I have been to at least six dieticians and tried every diet known to mankind: calorie restriction, packaged food, portion control, low fat, meat, no meat – and I only got fatter. I was in a high-stress job, going to college at night, and trying to keep up with the demands of being a single parent. With each weight-loss attempt, I steadily gained three or four pounds a year. My blood cholesterol and blood sugar steadily increased. Helpless, I felt I would never be able to conquer my issues.
Then a new symptom emerged – poor digestion. Each time I ate, I felt bloated for several hours. I began to depend on laxatives, over-the-counter antacids, and digestive aids. My body started sending me urgent messages that something was wrong. My doctor ordered tests.
The lab reports confirmed that my stomach was inflamed. More medications followed. I felt sluggish, it was hard to concentrate, and I was tired most of the time. How could I exercise when it was hard enough to carry myself around all day? After a while I suspected that the medications themselves were making matters worse. I decided drugs were not the answer. I needed to change my lifestyle to bring down my blood sugar, cholesterol, and weight – just what I’d attempted so many times before.
A friend suggested I consult a different kind of doctor, someone who would look at my problems holistically. I found such a doctor. He diagnosed me with insulin resistance, prescribed nutritional supplements, and told me to eliminate sugar, bread, and pasta from my diet and increase protein and vegetables. All of my diagnoses called for eating whole food. Some would say this is a simple change, but it wasn’t easy for a sweet tooth like me.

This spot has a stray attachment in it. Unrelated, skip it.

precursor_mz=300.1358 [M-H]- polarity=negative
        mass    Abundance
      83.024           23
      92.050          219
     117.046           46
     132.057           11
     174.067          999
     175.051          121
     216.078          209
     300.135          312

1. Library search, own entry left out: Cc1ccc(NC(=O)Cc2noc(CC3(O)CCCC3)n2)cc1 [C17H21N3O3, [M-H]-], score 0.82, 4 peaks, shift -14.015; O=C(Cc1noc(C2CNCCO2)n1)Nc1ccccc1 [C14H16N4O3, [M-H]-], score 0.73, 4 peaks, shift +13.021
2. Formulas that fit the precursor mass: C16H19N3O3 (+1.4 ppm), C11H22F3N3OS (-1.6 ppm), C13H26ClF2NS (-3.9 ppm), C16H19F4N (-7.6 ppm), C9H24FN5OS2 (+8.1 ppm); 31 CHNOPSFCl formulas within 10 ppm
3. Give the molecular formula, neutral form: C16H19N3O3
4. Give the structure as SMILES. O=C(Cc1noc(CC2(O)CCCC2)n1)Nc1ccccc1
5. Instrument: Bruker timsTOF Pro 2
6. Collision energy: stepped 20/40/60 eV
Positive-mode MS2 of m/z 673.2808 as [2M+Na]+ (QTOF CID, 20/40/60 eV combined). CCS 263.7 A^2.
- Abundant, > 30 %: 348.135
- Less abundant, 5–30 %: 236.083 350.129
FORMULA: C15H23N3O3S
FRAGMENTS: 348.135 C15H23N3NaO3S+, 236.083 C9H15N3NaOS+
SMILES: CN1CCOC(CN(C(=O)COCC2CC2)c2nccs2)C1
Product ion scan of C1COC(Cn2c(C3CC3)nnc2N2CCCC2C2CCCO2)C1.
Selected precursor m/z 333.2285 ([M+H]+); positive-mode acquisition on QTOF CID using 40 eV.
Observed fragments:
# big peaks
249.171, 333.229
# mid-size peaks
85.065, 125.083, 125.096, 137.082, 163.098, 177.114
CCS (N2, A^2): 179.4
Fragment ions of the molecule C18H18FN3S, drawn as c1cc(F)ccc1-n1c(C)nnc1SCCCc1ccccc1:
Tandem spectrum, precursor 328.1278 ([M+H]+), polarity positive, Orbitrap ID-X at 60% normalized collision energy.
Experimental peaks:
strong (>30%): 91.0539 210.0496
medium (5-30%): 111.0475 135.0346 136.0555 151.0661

To help me make the change, he suggested that I contact The Suppers Programs. He handed me a pamphlet and told me to come back when I was able to make the changes.
This was too good to be true. In my dreams, I had fantasized about something like Suppers – a place to learn new life skills and get support. When a gap between job assignments occurred, I was able to slow down, learn to cook healthy food, and devote myself to getting my life on track. I began to feel better.
As they say, “when the student is ready, the teacher appears.”
In my case the teacher was The Suppers Programs. I guess you could say it fit my learning style to participate in food preparation. I can’t believe how much I’ve already learned about the role of blood sugar in mood, organically grown food, new ways of cooking, spices and herbs, kitchen skills, and even how to use my food processor. I have more work to do, but finally my blood work is moving in the right direction.